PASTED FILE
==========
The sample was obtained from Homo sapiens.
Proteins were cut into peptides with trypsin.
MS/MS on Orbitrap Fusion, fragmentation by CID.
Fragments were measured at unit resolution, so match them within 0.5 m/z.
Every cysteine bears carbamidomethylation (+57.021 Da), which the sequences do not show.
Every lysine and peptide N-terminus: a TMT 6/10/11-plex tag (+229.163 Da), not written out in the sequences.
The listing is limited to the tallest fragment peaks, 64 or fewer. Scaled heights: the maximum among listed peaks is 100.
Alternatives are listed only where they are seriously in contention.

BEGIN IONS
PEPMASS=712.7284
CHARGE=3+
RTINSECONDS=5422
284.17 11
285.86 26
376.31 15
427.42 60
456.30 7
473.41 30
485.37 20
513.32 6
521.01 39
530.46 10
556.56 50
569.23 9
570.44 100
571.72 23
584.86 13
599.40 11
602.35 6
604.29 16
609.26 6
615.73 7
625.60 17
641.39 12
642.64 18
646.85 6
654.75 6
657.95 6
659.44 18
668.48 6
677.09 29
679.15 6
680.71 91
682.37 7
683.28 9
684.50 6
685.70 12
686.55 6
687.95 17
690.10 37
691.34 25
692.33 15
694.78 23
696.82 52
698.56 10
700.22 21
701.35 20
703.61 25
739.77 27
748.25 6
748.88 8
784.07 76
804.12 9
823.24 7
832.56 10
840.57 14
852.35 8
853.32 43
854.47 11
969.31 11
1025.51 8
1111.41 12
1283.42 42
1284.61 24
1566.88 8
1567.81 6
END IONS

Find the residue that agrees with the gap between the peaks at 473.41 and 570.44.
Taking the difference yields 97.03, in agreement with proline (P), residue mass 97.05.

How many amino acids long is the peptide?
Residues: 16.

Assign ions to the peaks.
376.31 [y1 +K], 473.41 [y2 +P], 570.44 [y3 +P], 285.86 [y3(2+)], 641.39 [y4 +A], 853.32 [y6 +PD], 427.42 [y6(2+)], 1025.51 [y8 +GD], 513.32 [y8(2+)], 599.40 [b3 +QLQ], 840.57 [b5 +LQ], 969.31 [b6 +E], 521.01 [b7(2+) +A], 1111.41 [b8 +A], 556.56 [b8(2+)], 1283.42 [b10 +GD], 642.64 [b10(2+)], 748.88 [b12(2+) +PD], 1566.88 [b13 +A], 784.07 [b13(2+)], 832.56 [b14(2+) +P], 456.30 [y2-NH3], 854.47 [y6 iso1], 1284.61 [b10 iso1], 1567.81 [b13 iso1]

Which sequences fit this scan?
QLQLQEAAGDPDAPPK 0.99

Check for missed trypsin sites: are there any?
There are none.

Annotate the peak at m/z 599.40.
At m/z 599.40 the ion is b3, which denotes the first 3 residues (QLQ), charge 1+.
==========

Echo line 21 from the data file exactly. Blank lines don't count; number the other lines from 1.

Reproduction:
521.01 39